Anti-excess: Toyota ME.WE Concept


Following hot on the heels of Renault’s recent collaboration with Ross Lovegrove, Toyota unveiled the ME.WE concept at its Rendez Vous atelier in Paris on Thursday.

Created by renowned French architect and furniture maker Jean-Marie Massaud in conjunction with Toyota’s ED2 design studio in France, the experimental concept explores sustainable design themes through a range of renewable and recyclable materials – notably expanded polypropylene body panels, bamboo decking and seats made from hemp fibres.

Wanting to align itself with Massaud’s design philosophy of creating harmony between human beings and their natural surroundings, Toyota invited the designer to its ED2 studios and gave him a simple brief: to design a B-segment car he would like to drive.

We asked him to propose some solutions for a B-segment sized car in Europe,” recalls project chief designer Laurent Bouzige. What came next was an environmentally efficient, back-to-basics vehicle designed to be the antithesis of exaggerated opulence.

The ME.WE’s simple design can be configured to cater to a range of uses. With its side glazing and windscreen lowered the car can be made into a cabriolet, while a cleverly integrated neoprene sheet can cover luggage stowed atop its bamboo-clad roof. Its polypropylene panels can also be customized to suit different tastes. It’s more of a lifestyle vehicle than a status symbol.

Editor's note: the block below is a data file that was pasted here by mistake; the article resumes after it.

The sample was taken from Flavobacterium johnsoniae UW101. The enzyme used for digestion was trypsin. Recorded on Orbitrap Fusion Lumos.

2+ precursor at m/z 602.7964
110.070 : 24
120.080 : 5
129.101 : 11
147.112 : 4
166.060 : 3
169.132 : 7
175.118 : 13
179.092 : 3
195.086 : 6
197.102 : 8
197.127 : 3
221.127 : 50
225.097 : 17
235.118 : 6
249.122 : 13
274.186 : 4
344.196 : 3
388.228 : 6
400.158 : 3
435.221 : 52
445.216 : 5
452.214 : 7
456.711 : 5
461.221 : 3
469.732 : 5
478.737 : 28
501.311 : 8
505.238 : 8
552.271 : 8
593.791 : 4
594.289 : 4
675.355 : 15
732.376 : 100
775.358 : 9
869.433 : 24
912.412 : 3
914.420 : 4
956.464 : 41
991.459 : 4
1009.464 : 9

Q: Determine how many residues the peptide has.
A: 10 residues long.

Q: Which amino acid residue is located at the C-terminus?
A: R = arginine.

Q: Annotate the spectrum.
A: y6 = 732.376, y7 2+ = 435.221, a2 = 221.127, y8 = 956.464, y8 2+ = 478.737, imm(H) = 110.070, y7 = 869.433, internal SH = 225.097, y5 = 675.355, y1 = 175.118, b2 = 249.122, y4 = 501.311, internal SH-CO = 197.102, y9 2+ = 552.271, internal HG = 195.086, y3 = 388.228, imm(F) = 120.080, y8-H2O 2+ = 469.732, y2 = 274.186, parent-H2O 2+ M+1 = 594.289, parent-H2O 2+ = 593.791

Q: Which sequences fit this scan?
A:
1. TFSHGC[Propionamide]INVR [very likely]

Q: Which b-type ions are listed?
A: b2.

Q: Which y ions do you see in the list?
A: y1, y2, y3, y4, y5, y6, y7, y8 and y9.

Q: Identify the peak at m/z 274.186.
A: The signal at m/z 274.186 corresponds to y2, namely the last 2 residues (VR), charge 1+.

In that sense, it’s true to its French origins. The ME.WE could actually be seen as the modern day interpretation of the Citroen Mehari – its body panels and simple IP are just some of the elements that reference the iconic French vehicle, which itself was an inspiration for Massaud. But the goal was more far reaching than that.

We asked ourselves how, with current technology, can we innovate and create something satisfying for the user,” Massaud told Green Car Design. It’s an approach Massaud used in the creation of collective spaces he’s designed, such as the Manned Cloud roving hotel and the Volcano stadium in Guadalajara, Mexico.

 

The answer was seen in creating a ‘popular’ vehicle that transcends class and provides a sensory experience; something Bouzige says fits with Toyota’s Vibrant Clarity design philosophy. Toyota’s savoir-faire in alternatively propelled powertrains also came into play – providing the car with four in-wheel electric motors sourced from the recently revealed i-Road concept.

As far as collaborations with industrial designers go, the ME.WE can not only be seen as a successful concept, but one that further reinforces the automaker’s eco credentials with a view toward more sustainable design solutions for the future.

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